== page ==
Land degradation occurs in all kinds of landscapes over the world, but the drivers of land degradation vary from region to region. Identifying these drivers at the appropriate spatial scale is an essential prerequisite for developing and implementing appropriate area-specific policies. In this study, we investigate nine different driving factors in three categories: human disturbance, water condition, and urbanisation. Using partial order theory and the Hasse diagram technique, we analyse the temporal and spatial dynamics of these drivers and identify the major drivers of land degradation at the county level in the Xilingol League, China. Our findings indicate that: (i) in eight out of the region’s 12 counties, human disturbance was the dominant driver responsible for land degradation up to 2000, followed by water conditions, while urbanisation was the dominant driver in only four counties; (ii) the effects resulting from human disturbance and water availability decreased after 2000, while urbanisation became the dominant driver for land degradation in seven counties. The influence of human disturbance in this region has decreased, which suggests that ecological protection policies that were designed to control population and livestock numbers have worked as intended for this region. However, land degradation has continued and new policy measures are required to ease the effect of urbanisation.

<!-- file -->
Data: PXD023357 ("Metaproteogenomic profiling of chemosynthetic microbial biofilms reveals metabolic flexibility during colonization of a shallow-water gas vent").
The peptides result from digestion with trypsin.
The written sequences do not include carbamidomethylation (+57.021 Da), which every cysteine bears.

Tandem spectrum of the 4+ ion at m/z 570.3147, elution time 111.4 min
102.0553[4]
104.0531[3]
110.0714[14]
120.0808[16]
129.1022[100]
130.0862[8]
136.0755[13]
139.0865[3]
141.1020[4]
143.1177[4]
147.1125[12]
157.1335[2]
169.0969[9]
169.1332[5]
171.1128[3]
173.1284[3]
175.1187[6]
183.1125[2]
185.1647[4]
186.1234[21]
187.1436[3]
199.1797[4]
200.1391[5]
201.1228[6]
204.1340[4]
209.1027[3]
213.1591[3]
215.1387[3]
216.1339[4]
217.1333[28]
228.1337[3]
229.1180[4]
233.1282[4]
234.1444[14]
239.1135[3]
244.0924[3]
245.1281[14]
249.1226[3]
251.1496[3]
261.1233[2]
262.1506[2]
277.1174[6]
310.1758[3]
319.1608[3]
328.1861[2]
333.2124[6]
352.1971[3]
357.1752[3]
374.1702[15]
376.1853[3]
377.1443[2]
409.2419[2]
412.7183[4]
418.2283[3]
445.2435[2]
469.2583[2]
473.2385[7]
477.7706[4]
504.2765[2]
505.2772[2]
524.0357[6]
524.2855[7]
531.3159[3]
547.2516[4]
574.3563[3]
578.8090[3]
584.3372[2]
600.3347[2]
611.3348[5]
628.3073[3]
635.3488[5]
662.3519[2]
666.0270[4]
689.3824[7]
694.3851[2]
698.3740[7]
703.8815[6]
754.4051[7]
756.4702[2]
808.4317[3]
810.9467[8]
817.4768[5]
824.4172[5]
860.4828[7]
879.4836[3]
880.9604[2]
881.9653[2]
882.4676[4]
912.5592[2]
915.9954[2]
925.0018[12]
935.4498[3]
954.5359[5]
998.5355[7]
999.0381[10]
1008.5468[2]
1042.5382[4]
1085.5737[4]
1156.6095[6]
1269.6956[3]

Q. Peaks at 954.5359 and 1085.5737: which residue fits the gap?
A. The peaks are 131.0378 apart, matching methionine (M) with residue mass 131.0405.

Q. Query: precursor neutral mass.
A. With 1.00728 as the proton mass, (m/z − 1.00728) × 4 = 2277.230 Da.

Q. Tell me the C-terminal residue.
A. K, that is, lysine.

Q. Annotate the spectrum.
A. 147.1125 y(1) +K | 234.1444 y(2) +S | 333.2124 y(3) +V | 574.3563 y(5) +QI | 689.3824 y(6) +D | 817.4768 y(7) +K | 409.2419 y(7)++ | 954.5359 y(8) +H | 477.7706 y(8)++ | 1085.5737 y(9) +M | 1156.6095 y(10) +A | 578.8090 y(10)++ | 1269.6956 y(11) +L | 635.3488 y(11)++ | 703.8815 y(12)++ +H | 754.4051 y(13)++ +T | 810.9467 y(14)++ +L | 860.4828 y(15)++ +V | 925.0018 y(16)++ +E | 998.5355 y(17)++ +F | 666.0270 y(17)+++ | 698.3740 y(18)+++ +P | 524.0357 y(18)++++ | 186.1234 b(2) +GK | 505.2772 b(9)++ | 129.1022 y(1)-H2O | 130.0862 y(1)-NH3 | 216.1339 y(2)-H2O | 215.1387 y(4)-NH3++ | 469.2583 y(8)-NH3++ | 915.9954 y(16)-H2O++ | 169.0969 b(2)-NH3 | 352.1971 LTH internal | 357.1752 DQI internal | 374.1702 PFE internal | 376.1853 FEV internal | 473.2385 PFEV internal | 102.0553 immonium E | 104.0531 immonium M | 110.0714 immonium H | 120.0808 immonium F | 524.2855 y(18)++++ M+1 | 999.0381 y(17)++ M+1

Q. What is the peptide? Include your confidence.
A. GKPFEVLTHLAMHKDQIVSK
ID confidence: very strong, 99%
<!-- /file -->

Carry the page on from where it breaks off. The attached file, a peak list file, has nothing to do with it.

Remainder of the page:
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Land Use Policy is an international and interdisciplinary journal concerned with the social, economic, political, legal, physical and planning aspects of urban and rural land use. It provides a forum for the exchange of ideas and information from the diverse range of disciplines and interest groups which must be combined to formulate effective land use policies.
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